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Alzheimer's more likely in smokers

Alzheimer's more likely in smokers

Mid-life heavy smokers have been shown to be at more than double the risk of developing Alzheimer's disease, with those smoking more than two packets of 20 cigarettes daily carrying a 157% greater chance than non-smokers.

A recent study also said that 40-a-day smokers have a 172% increased risk of vascular dementia in the follow-up period.

Greater risk of vascular dementia could be due to the effect of smoking on blood vessels, according to the US researchers who studied the progress of more than 21,000 middle-aged men and women for an average of 23 years.

Lead researcher Dr Rachel Whitmer, from the Kaiser Permanente research institution in Oakland, California, said: "We know smoking compromises the vascular system by affecting blood pressure and elevates blood-clotting factors, and we know vascular health plays a role in risk of Alzheimer's disease."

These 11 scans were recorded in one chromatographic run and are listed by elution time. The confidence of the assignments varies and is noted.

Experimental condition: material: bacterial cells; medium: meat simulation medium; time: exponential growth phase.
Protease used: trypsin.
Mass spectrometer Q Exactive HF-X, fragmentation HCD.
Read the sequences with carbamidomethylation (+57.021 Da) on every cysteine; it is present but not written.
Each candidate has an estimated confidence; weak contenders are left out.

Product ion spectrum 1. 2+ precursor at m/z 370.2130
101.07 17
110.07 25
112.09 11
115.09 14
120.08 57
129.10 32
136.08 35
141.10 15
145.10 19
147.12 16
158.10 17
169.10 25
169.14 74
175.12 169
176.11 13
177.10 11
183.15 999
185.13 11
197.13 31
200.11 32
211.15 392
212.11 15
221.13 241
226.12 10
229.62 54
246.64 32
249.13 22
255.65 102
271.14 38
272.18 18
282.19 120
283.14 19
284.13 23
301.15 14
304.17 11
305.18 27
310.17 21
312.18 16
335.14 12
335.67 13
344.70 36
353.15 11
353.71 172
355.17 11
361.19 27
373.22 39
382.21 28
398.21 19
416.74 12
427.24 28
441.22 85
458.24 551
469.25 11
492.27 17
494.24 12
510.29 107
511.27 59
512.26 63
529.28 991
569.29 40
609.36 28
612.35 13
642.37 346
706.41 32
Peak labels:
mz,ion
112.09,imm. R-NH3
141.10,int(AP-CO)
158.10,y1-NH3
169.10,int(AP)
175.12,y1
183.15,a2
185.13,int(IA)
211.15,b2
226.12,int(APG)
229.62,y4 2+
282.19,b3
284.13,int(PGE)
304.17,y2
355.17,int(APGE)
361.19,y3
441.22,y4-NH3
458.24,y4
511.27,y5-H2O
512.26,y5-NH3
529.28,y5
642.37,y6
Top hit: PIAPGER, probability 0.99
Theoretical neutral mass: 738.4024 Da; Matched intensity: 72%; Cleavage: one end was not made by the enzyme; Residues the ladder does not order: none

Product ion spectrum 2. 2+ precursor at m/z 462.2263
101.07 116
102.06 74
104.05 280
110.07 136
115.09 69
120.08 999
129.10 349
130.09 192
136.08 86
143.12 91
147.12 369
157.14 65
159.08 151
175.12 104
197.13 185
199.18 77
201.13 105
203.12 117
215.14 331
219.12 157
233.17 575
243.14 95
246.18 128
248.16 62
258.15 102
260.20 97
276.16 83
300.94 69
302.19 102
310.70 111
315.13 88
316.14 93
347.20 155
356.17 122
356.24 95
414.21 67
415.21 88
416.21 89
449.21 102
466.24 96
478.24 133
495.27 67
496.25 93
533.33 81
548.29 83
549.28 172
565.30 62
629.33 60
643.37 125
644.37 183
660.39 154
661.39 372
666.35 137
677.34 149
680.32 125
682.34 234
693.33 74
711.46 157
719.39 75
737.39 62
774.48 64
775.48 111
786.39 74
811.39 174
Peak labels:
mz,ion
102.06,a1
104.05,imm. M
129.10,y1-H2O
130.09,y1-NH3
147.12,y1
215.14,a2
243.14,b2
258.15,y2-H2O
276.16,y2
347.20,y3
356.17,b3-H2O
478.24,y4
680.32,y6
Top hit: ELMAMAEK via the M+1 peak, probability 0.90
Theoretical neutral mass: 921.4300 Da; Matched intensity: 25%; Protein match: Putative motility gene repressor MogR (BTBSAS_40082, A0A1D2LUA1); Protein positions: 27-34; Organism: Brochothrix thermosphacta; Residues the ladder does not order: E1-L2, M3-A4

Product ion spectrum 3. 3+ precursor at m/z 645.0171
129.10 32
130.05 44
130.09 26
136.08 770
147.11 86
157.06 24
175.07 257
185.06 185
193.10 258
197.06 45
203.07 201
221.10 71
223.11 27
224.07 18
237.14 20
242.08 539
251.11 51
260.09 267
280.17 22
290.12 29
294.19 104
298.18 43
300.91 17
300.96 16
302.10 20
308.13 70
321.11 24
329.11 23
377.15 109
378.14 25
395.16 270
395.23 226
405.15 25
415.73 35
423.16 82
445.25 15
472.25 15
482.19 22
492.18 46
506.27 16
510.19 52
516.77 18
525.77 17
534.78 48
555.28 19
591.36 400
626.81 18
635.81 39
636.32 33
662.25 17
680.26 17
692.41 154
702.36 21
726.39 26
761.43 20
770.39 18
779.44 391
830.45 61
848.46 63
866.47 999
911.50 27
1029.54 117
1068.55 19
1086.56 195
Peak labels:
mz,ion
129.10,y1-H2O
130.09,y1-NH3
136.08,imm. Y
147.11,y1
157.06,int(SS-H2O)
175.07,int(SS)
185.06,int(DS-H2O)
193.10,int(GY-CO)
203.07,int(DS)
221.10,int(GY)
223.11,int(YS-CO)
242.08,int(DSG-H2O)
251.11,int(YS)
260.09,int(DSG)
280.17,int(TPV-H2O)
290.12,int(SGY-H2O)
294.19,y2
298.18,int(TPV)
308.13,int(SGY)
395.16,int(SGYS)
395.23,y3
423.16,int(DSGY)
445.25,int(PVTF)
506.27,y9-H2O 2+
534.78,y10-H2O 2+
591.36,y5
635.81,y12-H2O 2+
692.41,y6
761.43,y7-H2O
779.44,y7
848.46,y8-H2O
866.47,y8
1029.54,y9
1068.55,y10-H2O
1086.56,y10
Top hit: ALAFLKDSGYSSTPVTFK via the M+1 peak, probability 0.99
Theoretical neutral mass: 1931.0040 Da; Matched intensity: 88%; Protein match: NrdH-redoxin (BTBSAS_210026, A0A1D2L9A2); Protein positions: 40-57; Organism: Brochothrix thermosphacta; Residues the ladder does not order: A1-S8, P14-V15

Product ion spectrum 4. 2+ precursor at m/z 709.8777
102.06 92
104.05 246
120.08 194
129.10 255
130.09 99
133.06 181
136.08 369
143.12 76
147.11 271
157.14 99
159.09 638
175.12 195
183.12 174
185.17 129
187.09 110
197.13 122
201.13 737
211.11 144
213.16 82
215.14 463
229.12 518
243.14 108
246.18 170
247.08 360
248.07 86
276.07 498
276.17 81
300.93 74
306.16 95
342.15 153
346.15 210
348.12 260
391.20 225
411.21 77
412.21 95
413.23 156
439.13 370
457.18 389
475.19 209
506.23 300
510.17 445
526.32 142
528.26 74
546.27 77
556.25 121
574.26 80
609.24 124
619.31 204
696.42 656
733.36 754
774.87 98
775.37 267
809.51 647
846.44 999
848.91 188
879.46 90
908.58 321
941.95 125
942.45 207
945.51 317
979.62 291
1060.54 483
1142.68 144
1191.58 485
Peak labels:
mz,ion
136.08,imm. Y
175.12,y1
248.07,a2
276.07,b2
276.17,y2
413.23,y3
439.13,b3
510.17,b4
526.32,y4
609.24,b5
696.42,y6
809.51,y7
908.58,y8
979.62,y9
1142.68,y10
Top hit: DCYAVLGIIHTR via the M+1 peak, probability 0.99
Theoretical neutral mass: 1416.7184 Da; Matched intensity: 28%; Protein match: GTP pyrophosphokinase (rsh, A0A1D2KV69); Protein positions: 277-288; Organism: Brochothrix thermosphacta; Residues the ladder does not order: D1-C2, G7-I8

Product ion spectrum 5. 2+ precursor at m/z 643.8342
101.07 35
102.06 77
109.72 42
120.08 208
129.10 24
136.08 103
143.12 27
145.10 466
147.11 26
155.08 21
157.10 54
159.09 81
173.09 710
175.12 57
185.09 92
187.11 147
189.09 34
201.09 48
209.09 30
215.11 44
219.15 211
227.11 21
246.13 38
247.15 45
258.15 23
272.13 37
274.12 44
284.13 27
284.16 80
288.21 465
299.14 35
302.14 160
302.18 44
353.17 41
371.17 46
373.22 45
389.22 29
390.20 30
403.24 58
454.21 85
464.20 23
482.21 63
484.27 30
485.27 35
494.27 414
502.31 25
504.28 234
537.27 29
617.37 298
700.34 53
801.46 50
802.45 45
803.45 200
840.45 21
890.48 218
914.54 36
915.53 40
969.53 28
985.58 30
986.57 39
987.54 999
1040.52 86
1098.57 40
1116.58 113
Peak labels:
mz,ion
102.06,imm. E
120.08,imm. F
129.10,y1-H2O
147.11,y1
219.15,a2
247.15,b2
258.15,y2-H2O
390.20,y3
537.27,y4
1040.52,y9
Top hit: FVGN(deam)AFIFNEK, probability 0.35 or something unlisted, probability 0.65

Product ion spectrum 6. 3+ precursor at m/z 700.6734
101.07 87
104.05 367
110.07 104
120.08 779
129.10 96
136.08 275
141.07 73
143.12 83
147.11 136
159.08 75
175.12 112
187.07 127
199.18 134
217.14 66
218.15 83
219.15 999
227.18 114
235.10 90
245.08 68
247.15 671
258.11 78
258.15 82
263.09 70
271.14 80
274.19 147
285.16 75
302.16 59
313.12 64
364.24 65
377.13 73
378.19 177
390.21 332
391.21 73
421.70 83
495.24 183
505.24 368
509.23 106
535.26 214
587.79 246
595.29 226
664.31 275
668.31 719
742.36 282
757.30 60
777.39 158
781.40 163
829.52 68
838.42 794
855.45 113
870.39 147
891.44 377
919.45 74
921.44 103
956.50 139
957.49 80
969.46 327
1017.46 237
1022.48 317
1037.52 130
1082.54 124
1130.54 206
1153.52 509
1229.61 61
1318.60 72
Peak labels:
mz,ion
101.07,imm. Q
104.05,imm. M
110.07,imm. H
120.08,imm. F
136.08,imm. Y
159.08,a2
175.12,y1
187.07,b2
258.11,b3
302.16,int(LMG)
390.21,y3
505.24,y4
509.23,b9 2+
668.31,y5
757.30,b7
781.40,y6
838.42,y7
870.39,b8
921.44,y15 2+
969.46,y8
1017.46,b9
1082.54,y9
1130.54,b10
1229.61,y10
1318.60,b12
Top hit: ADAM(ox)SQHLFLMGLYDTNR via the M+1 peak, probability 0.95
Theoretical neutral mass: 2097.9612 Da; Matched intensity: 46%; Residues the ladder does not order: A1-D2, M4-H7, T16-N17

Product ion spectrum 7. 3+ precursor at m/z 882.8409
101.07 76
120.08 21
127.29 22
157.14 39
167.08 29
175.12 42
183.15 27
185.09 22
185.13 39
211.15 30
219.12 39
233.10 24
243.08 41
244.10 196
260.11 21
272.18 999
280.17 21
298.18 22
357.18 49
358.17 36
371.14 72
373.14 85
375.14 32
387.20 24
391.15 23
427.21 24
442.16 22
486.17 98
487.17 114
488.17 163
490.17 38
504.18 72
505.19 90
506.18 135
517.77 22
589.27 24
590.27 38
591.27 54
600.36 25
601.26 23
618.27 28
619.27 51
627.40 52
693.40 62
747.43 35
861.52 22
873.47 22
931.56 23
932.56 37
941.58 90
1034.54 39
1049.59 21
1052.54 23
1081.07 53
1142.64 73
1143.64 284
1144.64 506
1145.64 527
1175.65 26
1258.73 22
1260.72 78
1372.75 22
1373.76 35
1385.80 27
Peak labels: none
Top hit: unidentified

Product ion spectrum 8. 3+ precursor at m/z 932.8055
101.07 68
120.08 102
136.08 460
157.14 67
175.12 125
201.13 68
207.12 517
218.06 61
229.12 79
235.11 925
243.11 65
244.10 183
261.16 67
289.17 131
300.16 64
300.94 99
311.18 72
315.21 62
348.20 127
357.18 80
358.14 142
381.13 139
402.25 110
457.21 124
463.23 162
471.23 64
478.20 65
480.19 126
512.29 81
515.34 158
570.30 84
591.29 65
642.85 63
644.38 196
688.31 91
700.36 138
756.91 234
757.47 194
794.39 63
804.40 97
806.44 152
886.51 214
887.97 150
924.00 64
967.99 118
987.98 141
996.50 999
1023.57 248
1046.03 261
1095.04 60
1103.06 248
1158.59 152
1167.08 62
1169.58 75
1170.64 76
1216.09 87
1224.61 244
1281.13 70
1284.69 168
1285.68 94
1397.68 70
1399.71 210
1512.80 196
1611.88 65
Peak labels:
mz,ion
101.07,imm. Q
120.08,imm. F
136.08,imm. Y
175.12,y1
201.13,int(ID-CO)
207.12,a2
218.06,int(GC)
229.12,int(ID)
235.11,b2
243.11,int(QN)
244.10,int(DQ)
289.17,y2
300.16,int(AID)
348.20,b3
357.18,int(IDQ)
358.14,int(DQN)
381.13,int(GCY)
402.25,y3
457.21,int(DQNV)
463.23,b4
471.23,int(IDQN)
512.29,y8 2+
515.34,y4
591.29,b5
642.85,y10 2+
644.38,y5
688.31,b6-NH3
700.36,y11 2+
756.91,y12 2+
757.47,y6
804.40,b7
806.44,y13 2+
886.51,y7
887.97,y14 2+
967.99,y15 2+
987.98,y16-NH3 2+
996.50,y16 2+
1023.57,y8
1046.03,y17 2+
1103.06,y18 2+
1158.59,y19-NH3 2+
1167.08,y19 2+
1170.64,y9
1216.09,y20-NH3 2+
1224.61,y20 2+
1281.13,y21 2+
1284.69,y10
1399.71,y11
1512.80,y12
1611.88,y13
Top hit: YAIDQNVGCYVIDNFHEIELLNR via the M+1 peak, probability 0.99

Participants in the study were enrolled into a dementia survey between 1978 and 1985 when they were 50 to 60 years old.

A total of 1,136 were eventually diagnosed with Alzheimer's and 416 with vascular dementia.

The findings, published in the journal Archives of Internal Medicine, were not affected by race or gender.

Smoking is known to contribute to inflammation and oxidative stress, both of which are believed to be important in the development of Alzheimer's disease.

Copyright © Press Association 2010

Department of Health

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